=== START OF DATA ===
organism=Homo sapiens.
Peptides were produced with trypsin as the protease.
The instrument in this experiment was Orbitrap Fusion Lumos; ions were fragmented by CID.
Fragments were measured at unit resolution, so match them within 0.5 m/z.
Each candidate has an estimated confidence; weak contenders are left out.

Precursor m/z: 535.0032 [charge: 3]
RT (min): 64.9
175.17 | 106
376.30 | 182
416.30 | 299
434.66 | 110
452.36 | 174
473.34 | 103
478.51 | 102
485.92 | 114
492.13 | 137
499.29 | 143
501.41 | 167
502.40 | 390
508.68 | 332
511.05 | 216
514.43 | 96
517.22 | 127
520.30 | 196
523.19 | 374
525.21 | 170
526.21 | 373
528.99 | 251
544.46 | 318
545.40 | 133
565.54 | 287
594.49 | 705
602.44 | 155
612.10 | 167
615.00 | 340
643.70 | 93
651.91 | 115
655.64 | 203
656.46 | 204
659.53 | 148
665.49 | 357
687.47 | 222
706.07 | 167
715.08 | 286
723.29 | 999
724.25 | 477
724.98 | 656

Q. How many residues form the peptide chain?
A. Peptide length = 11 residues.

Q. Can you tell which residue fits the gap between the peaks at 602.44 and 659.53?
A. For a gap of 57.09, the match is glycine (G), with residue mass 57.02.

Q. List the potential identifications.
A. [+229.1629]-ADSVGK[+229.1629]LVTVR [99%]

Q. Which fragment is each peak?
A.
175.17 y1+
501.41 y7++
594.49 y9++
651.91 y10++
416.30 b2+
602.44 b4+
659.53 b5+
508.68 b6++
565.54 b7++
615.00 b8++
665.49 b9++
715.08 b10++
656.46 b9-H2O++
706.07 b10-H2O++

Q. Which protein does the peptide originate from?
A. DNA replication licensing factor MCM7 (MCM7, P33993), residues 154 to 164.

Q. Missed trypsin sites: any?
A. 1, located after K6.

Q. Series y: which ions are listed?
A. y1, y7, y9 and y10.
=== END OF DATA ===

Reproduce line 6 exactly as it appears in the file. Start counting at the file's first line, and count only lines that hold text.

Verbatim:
Precursor m/z: 535.0032 [charge: 3]